Traditions are a product of the recurrent affirmations that have gone into their practice. When modernism made its massive assaults on the accomplishments of the past, it deprived subsequent generations of artists of any ground plan or guidance for the future. More stable traditions of art imposed certain standards on their practitioners, patterns which were accepted as the natural and right way to do things, and which became part of the individual's practice and second nature as an artist. These standards were transmitted from teacher to pupil, handed down from master to disciple. This transmission is what has sustained practices and given them their history. One of the unsettling characteristics of modernism, as a tradition, is that it has failed to develop the means for training artists. Nowadays, the artist has no function to transmit traditional skills, or even to impart a knowledge of art--nor is there any consensus as to what should be learned. Certainly, nothing more sharply distinguishes the modern view of art from that of the past--a state of affairs that was well described by the painter Bruce Boice in a lecture I heard recently at the School of Visual Arts in New York. The talk was entitled "What It Means to Be an Artist," and Boice was addressing a group of students. "After leaving school," he said, "students often don't work, because there's no reason to work. Nobody pays attention any more, so there seems no reason to press on. There's never a reason to do art work--it doesn't seem to matter--it all looks all right, but it just doesn't matter. You get bored doing it because you're in a vacuum. There's no motivation, no rules to say what you should do, or whether it's good or not. Confidence is the thing that allows you to work eventually--you know you can do this thing and succeed at it. It gets harder all the time, but you get more used to the frustration. If there were rules it would be simple enough to know what to do. But you find yourself looking for something, and you don't know what it is. So how do you ever know when you find it?"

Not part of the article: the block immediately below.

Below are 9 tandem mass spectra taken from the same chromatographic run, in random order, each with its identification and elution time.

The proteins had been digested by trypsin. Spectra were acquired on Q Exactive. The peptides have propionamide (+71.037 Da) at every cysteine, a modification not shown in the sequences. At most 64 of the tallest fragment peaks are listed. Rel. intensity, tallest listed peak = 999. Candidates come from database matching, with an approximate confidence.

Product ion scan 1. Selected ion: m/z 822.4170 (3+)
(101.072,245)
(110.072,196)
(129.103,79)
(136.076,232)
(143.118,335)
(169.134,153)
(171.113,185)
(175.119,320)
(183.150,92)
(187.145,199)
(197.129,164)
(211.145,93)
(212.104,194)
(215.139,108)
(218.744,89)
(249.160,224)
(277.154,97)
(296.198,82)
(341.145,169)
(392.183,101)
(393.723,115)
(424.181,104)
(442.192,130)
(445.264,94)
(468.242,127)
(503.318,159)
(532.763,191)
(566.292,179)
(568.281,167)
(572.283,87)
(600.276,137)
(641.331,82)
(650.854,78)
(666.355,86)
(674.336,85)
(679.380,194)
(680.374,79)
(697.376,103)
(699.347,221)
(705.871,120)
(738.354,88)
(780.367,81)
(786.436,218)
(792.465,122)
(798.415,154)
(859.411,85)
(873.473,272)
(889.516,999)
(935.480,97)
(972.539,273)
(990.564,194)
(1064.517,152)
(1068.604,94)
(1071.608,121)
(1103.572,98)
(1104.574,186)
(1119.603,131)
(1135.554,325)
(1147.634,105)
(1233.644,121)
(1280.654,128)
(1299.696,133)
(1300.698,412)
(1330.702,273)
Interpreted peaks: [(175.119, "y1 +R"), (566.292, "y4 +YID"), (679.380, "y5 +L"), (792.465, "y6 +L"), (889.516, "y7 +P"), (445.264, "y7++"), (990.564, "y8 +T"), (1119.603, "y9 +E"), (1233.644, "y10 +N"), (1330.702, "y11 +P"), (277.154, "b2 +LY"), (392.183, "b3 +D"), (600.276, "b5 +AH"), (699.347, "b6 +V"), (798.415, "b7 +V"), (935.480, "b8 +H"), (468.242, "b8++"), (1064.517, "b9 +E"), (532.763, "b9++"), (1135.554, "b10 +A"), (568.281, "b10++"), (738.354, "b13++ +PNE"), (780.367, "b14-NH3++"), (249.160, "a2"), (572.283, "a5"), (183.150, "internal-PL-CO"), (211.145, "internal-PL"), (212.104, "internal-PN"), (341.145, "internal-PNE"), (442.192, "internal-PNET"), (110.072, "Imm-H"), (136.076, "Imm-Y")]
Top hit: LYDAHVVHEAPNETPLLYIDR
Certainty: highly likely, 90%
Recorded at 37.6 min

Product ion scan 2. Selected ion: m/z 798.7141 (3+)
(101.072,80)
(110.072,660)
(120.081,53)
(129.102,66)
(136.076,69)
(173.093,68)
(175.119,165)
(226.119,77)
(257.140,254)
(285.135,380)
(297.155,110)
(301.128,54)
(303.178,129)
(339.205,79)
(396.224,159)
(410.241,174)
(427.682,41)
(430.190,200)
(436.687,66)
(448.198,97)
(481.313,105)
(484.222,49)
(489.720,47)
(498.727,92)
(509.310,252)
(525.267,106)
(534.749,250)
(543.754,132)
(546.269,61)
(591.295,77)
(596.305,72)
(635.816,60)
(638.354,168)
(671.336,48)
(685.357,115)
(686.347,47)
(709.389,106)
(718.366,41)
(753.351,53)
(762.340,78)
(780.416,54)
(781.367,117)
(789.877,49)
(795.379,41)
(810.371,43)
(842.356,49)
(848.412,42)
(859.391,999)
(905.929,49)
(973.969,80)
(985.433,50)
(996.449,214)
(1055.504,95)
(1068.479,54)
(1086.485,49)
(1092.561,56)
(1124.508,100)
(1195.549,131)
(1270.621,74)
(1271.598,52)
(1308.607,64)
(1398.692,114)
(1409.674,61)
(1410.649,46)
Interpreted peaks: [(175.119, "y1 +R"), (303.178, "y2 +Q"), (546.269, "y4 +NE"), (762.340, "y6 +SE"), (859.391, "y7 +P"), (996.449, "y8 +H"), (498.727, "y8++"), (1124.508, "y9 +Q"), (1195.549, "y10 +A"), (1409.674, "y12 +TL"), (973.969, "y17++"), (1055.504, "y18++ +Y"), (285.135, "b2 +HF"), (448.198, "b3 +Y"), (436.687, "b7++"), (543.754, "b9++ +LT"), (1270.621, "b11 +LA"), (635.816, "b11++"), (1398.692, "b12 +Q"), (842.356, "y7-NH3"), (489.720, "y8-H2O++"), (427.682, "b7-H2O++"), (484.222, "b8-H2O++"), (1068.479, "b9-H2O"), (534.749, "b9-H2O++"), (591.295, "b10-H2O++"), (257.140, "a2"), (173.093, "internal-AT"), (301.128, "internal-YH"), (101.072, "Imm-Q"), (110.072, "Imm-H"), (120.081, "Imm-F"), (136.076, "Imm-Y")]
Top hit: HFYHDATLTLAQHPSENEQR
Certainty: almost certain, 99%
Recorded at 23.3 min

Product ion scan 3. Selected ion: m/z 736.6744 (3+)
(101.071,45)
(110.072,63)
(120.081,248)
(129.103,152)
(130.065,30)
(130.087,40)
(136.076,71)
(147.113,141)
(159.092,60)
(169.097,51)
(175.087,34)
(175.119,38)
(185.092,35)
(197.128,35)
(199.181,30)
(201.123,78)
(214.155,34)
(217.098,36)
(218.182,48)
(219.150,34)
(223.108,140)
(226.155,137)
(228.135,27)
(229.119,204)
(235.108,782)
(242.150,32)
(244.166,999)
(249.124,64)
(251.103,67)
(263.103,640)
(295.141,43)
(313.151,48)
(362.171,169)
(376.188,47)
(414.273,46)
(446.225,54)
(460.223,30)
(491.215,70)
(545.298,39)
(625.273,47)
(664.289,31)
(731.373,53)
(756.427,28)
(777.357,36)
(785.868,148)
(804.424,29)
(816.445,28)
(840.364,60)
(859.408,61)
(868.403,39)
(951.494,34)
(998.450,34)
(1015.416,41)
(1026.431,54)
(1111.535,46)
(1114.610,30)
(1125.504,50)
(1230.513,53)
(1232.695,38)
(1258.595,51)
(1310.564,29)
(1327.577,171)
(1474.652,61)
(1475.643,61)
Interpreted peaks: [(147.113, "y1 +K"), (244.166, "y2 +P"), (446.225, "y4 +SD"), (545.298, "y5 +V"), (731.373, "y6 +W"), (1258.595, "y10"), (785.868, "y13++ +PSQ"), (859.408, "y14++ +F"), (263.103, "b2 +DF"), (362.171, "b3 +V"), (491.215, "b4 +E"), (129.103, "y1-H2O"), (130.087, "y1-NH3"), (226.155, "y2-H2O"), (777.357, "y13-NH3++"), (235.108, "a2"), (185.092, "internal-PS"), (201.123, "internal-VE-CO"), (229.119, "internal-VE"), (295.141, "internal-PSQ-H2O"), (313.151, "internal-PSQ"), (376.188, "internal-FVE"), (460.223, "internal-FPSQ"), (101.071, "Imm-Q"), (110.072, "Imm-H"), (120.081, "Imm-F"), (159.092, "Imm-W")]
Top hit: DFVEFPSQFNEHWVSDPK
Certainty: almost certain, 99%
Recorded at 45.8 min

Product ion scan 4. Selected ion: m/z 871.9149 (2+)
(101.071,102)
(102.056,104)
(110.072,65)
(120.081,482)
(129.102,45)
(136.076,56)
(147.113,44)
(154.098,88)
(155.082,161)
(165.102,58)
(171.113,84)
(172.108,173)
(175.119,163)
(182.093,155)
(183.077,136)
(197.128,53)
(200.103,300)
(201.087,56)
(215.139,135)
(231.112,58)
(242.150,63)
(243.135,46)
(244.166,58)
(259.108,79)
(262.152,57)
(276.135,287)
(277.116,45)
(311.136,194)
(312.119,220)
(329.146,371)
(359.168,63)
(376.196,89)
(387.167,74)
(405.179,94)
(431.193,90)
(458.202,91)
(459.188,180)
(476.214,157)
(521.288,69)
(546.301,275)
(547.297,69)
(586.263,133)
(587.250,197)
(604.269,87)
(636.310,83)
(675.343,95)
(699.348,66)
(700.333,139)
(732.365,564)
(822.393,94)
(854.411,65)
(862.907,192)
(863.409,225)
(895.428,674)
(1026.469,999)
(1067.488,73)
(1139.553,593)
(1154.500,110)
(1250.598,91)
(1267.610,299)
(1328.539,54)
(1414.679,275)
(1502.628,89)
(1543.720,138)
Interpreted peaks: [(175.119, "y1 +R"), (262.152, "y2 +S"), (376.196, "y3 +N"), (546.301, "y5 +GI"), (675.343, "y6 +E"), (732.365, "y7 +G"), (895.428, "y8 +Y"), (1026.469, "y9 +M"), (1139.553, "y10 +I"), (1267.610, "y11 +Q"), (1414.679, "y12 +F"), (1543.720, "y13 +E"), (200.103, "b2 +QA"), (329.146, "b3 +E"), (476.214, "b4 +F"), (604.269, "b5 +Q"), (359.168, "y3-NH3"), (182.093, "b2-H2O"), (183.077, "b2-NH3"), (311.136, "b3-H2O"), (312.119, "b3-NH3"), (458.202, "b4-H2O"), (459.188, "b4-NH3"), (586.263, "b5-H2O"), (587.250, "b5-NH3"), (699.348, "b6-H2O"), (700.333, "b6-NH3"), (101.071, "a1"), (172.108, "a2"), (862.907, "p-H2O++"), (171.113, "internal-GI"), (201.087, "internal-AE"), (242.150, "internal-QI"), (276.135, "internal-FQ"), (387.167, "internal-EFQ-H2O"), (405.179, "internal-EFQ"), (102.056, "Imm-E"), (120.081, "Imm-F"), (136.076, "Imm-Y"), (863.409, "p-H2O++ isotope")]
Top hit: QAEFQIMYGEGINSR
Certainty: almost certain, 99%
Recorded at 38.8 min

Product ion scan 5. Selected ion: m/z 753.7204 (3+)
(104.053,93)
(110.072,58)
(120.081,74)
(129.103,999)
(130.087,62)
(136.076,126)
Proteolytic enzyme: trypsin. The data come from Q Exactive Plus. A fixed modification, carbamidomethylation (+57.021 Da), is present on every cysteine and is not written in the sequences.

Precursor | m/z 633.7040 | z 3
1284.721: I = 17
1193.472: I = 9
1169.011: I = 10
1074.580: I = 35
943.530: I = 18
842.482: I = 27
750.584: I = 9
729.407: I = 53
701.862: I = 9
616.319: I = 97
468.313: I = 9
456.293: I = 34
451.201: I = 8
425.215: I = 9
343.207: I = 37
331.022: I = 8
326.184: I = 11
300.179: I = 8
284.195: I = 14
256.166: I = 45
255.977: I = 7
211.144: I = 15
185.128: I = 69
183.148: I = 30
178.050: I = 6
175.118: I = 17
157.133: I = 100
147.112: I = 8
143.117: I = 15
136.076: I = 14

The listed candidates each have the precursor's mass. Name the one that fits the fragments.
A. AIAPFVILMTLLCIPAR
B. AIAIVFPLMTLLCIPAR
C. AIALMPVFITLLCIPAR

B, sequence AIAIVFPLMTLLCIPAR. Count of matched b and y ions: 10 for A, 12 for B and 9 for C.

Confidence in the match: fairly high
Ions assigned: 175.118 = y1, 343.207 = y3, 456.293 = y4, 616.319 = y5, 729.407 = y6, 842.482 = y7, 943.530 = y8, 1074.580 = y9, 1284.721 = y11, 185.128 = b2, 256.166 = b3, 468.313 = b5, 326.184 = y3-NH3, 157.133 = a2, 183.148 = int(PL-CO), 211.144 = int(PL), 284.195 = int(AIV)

Needless to say, these comments underline the core weaknesses of the modernist ethos, the retreat into privatism and self-expression, which means that there is no example to follow, no authority to rely on, no discipline to be received. It is almost as if the freer the artist has become, the more impotent he feels himself to be. If we accept as accurate Erich Fromm's description, in The Sane Society, of which human needs are basic and essential--the need for relatedness, for transcendence (a concept which for Fromm has nothing to do with God but refers to the need to transcend one's self-centered, narcissistic, alienated position to one of being related to others, and open to the world), the need for rootedness, for a sense of identity, and for a frame of orientation and an object of devotion, then the achievements of modernism would appear to have been had at too high a cost. Its renunciations of so much that is crucial to human well-being "in the name of freedom and self-sufficiency" are what will have failed us. In the end, we could not sustain these virtues without suffering their defects. Seductive though it may have seemed to escape from the world into the self, something vital has been lost along with the forsaking of reality. "Failure" is perhaps a very highly charged word--but in ways that are only gradually coming to light, something, it would seem, has miscarried.